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Corrugated Stainless Steel Tubing (CSST) – The New Gas Line

By In CSST On April 6, 2010


Update 1/13/17: For the latest information on CSST bonding, check out my latest blog post on the topic: CSST Bonding

Several months ago I wrote a blog about how great PEX tubing is, and today I’m going to discuss the equivalent for gas piping – Corrugated Stainless Steel Tubing, which is commonly referred to as CSST.  This is a product that can be used for the distribution of natural or LP gas throughout buildings.

A very brief history of CSST

CSST was invented in 1988, and gained approval for use in all commercial and residential installations throughout the United States in 2003.  Since then, CSST has quickly gained in popularity, and is estimated to be used in more than half of all new homes built today.

CSST Installed

The main attraction to CSST is that it’s flexible and relatively easy to install when compared to standard gas piping.  The fittings for rigid gas piping need to be tediously screwed together, and the piping itself must be measured, cut, reamed, threaded, then cleaned.  With CSST, the piping just gets cut to length and a fitting attached to the end.  It’s easy to understand why it has become such a popular product.

CSST doesn’t seem to be as popular in Minnesota

Unlike many other parts of the country, Minnesota allows the use of flexible soft copper for gas piping.  The installation procedure for flexible soft copper is comparable to CSST, making it far easier to install than rigid gas piping.  For plumbers in Minnesota that have always installed soft copper and are comfortable doing it, I’m guessing there’s probably no point in changing products.  CSST is also more expensive than standard gas piping or flexible copper tubing.

Another reason that I probably don’t see as much of this material is that it’s not readily available to the handy homeowner.  While most building products can be easily purchased at any home improvement store, CSST can’t.  That’s probably a wise thing for the CSST industry, because it means there will be less improper / unskilled installations.

How to identify CSST

CSST looks similar to a gas connector, but is easily distinguished by a flexible yellow polyethylene jacket on the outside.  Gas connectors will often have a coating on the outside – not a jacket.  CSST will also be identified as such on the jacket itself.  The most common type of CSST that I see here in the Twin Cities is Gastite – in fact, that’s all I can ever recall seeing.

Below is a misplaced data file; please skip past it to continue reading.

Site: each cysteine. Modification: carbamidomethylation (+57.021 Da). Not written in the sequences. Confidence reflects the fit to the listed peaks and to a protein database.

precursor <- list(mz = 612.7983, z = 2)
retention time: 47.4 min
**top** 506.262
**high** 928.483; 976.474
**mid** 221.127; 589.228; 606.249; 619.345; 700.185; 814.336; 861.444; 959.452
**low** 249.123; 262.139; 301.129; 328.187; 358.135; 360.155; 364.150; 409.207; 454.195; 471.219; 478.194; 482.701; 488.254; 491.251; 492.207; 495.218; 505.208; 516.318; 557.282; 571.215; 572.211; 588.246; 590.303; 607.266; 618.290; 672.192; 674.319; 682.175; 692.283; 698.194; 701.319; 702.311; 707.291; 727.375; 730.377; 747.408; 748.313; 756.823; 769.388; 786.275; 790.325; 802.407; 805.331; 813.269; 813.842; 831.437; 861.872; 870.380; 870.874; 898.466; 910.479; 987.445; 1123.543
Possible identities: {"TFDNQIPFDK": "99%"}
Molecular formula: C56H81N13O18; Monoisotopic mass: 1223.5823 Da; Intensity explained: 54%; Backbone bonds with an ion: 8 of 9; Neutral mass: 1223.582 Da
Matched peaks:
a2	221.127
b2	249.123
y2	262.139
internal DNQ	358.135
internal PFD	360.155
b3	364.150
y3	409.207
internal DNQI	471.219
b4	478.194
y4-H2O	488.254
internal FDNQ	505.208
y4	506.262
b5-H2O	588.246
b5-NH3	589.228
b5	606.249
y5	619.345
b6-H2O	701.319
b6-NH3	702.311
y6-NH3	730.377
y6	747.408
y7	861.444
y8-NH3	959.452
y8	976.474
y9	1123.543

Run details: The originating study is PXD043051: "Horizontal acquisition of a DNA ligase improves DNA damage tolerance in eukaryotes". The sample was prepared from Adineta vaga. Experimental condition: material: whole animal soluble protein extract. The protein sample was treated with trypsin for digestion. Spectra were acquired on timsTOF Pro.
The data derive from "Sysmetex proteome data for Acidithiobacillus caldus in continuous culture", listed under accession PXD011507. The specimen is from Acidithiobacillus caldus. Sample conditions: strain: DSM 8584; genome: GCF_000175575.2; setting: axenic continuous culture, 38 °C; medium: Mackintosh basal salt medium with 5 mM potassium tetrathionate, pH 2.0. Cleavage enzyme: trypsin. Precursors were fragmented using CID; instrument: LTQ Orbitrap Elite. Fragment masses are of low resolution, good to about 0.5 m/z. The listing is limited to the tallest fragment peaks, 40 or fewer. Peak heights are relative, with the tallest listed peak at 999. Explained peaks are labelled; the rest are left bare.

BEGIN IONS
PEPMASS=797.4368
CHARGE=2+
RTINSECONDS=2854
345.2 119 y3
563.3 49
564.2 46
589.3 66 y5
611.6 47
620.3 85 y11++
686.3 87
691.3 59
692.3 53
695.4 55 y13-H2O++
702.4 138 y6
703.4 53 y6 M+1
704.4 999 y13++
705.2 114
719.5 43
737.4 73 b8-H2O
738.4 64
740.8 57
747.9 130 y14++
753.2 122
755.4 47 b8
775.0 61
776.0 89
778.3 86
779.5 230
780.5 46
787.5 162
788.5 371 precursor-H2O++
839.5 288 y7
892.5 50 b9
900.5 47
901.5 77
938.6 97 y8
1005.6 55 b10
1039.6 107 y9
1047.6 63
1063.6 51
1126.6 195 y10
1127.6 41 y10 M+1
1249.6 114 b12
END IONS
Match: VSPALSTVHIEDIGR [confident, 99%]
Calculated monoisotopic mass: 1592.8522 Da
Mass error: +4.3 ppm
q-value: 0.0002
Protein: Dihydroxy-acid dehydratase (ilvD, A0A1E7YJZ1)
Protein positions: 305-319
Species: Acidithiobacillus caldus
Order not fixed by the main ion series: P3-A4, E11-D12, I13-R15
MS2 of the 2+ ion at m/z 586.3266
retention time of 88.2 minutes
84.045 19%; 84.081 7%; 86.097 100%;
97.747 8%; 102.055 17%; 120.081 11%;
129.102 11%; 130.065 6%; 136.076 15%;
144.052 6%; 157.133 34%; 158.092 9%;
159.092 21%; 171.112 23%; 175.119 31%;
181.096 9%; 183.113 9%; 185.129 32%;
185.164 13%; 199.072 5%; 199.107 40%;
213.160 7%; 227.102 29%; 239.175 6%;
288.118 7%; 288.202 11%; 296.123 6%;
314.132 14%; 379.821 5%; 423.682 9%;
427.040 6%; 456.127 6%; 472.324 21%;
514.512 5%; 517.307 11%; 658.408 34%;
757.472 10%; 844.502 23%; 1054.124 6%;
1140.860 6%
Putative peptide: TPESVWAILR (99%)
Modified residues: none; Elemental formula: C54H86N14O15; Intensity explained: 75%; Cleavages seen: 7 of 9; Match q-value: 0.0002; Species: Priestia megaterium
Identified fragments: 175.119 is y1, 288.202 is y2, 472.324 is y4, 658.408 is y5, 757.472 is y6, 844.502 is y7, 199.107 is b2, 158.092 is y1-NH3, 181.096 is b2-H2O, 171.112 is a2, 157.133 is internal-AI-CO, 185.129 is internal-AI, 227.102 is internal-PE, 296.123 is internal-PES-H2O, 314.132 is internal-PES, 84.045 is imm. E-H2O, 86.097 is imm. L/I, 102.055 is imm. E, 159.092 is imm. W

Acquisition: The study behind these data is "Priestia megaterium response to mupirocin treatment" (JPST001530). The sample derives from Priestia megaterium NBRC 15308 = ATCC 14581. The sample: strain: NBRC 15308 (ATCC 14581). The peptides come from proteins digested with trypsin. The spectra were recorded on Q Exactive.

CSST vs Gas Connector

CSST Installation Requirements

The general rule for CSST is that it must be installed in accordance with the manufacturer’s instructions.  Because I only see Gastite CSST, I’m listing a few of their installation requirements.  Every other manufacturer has similar requirements.  These requirements come directly from Gastite’s 102 page installation manual (fun reading).

  • Tubing shall be supported in a workmanlike manner with pipe straps, bands or hangers suitable for the size and weight of the tubing, at intervals not to exceed those shown in Table 4-3.   The referenced table requires support every 4′ for 3/8″ pipe, every 6′ for 1/2″, and every 8′ for anything larger.  “J” Hooks may not be used.
  • Tubing routed on top of ceiling joists and other structural members which comply with the horizontal support spacing requirements will be considered sufficiently supported.
  • Any portions of the exposed stainless steel tubing shall be wrapped with tape or sleeved to prevent threats by acids or chloride based cleaning solutions for masonry. Self-bonding silicone tape is recommended here for durability.
  • The Gastite® Mechanical Fittings have been tested and listed per the requirements of ANSI LC-1 for concealed use.  I include this reference because I’ve heard other home inspector say that the fittings are never allowed to be concealed.  The manufacturer says they are.